I first learned about Jenny Offill’s novel Weather through an interesting entry on Justin’s weeknotes, which referred to Offill’s writing process, “covering poster boards with pasted fragments of her work in-progress“. This was followed by a stunning New York Times interview.
Weather is a short novel composed of fragments. The writing is incredibly careful, and the meaning is incredibly dense. Each word carries a great weight – this is a book that should be read slowly. The plot, according to the NYT’s description, “does not build so much as flurry“. The main character Lizzie’s domestic life is played against the concerns and terrors of climate change; which is an underwhelming description of such a funny and exciting novel.
Amitav Ghosh has argued that we need to find new forms of literature capable of dealing with climate change, and Offill does a good job of evoking climate change as what Timothy Morton referred to as a ‘hyperobject.’ The danger of such novels is that they can do little more than depress the reader with the fate lying in store for the world (although Offill places a URL at the end of the text, www.obligatorynoteofhope.com/). Apparently, Offill’s first ideas for the novel were “as a survival manual for her daughter, cramming it with information about every possible catastrophe, with tear-out sheets on practical tips. Some of these remain” (NYT)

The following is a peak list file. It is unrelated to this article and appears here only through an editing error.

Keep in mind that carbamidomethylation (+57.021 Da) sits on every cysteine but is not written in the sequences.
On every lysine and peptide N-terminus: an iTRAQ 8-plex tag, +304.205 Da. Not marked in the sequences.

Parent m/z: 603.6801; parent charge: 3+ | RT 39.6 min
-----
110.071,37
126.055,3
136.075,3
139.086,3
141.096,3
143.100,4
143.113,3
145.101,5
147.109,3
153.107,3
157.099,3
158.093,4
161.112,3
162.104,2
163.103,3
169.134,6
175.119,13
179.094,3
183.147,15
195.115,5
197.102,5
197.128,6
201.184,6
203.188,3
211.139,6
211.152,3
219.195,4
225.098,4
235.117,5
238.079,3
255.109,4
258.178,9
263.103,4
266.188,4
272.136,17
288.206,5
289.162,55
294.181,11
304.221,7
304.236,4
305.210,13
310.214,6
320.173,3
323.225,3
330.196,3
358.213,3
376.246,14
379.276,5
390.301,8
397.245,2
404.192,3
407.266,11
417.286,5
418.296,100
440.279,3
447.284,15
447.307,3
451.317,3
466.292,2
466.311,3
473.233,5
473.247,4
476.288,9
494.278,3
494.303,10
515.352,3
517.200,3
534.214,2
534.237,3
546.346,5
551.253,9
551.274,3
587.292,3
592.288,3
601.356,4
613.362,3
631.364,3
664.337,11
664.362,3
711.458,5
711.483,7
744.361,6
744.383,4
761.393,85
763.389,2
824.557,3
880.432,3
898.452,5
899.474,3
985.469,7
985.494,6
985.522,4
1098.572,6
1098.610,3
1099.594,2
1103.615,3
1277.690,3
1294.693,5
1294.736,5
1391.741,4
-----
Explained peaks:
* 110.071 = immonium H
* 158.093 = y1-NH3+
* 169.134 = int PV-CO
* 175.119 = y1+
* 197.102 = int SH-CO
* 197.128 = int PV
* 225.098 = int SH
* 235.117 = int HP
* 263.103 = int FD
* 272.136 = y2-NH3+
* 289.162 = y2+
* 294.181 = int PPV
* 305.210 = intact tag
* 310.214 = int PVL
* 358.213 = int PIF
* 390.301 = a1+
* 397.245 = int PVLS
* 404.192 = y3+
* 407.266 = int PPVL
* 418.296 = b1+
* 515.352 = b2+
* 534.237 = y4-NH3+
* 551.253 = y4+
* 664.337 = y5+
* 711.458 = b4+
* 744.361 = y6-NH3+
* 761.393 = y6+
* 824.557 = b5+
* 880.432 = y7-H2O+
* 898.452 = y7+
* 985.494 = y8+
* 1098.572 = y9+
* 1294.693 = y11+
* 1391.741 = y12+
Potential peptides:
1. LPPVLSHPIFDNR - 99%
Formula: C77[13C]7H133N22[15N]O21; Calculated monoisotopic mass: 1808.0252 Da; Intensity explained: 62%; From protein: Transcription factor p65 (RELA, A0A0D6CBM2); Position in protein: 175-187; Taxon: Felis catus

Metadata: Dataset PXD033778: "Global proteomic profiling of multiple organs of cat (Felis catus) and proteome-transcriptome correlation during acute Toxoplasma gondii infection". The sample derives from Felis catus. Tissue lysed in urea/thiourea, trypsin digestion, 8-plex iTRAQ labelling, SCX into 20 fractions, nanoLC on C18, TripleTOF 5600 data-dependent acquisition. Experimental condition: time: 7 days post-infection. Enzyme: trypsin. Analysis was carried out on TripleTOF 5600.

The big attraction of the book for me was the form. I love novels with notes and references at the back, novels which blur the lines between fiction and non-fiction. I love texts made of fragments and bought the hardback because I wanted to engage with the physicality of the text, rather read it on my kindle where the layout is more mutable. As media loses heft in the world, text as a physical object becomes even more important and compelling (and the novel is aware of this through Lizzie’s interactions with websites, minecraft and podcasts).
Some more quotes from the New York Times Interview:
The fragment is an old form, perhaps even our native form — don’t we speak to ourselves in curt directives, experience memory as clusters of language? In Offill’s hands, however, the form becomes something new, not a way of communicating estrangement or the scroll of a social media feed but a method of distilling experience into its brightest, most blazing forms — atoms of intense feeling.
And another, on Offill’s process, and how important physical text is for her work:
The key to her process, she told me, is time — hence the agonizing slowness of the writing. Only by waiting and continuing to stare at and sift these fragments does it become clear which ought to remain. So many, she said, lose their “radiance”; they reveal themselves to be merely clever.